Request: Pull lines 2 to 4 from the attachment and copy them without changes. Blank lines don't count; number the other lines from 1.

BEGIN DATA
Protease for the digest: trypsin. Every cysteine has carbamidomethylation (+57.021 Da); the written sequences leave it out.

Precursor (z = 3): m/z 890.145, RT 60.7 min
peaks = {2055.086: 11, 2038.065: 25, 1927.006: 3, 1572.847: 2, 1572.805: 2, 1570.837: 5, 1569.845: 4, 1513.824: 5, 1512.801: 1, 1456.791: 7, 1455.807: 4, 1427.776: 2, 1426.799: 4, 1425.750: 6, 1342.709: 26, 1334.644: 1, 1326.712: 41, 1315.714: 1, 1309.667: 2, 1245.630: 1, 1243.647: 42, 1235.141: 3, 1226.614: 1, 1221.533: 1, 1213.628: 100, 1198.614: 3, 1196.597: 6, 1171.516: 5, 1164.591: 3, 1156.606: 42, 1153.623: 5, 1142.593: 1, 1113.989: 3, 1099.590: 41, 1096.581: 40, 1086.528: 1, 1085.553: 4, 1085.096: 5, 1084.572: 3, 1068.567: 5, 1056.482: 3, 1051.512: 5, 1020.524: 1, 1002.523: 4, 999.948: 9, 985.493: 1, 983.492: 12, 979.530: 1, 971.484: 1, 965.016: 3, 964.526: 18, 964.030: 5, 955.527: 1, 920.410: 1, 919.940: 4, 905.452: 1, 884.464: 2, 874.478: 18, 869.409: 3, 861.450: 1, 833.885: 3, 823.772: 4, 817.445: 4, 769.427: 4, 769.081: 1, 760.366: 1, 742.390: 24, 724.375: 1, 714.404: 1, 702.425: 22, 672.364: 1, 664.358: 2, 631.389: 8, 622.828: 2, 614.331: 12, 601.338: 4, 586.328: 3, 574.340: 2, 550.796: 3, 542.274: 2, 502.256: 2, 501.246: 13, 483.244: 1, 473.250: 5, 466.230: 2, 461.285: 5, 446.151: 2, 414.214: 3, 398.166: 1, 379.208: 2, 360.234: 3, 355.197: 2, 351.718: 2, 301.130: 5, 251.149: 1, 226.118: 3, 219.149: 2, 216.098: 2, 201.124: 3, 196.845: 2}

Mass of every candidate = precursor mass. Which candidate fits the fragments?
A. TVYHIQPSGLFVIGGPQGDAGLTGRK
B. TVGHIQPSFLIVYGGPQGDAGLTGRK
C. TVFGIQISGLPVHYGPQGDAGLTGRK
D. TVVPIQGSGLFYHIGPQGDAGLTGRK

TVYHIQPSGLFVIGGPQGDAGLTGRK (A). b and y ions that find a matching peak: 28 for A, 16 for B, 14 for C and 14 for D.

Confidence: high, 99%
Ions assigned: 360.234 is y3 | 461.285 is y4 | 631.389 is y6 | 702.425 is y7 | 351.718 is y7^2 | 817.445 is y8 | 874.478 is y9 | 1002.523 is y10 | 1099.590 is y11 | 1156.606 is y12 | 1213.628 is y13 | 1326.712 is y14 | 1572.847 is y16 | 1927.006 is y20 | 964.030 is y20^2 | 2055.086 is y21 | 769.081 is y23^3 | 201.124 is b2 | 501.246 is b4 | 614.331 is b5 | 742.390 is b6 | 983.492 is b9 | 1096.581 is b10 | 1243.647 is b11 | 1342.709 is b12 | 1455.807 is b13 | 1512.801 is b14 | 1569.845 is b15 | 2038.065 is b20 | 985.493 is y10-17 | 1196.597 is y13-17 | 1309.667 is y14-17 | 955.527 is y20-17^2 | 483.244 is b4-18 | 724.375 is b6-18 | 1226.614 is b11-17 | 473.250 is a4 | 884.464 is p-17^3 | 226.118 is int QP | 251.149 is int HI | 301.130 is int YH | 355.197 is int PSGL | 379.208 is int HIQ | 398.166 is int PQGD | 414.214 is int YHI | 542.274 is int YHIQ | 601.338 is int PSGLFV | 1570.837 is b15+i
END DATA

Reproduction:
Precursor (z = 3): m/z 890.145, RT 60.7 min
peaks = {2055.086: 11, 2038.065: 25, 1927.006: 3, 1572.847: 2, 1572.805: 2, 1570.837: 5, 1569.845: 4, 1513.824: 5, 1512.801: 1, 1456.791: 7, 1455.807: 4, 1427.776: 2, 1426.799: 4, 1425.750: 6, 1342.709: 26, 1334.644: 1, 1326.712: 41, 1315.714: 1, 1309.667: 2, 1245.630: 1, 1243.647: 42, 1235.141: 3, 1226.614: 1, 1221.533: 1, 1213.628: 100, 1198.614: 3, 1196.597: 6, 1171.516: 5, 1164.591: 3, 1156.606: 42, 1153.623: 5, 1142.593: 1, 1113.989: 3, 1099.590: 41, 1096.581: 40, 1086.528: 1, 1085.553: 4, 1085.096: 5, 1084.572: 3, 1068.567: 5, 1056.482: 3, 1051.512: 5, 1020.524: 1, 1002.523: 4, 999.948: 9, 985.493: 1, 983.492: 12, 979.530: 1, 971.484: 1, 965.016: 3, 964.526: 18, 964.030: 5, 955.527: 1, 920.410: 1, 919.940: 4, 905.452: 1, 884.464: 2, 874.478: 18, 869.409: 3, 861.450: 1, 833.885: 3, 823.772: 4, 817.445: 4, 769.427: 4, 769.081: 1, 760.366: 1, 742.390: 24, 724.375: 1, 714.404: 1, 702.425: 22, 672.364: 1, 664.358: 2, 631.389: 8, 622.828: 2, 614.331: 12, 601.338: 4, 586.328: 3, 574.340: 2, 550.796: 3, 542.274: 2, 502.256: 2, 501.246: 13, 483.244: 1, 473.250: 5, 466.230: 2, 461.285: 5, 446.151: 2, 414.214: 3, 398.166: 1, 379.208: 2, 360.234: 3, 355.197: 2, 351.718: 2, 301.130: 5, 251.149: 1, 226.118: 3, 219.149: 2, 216.098: 2, 201.124: 3, 196.845: 2}

Mass of every candidate = precursor mass. Which candidate fits the fragments?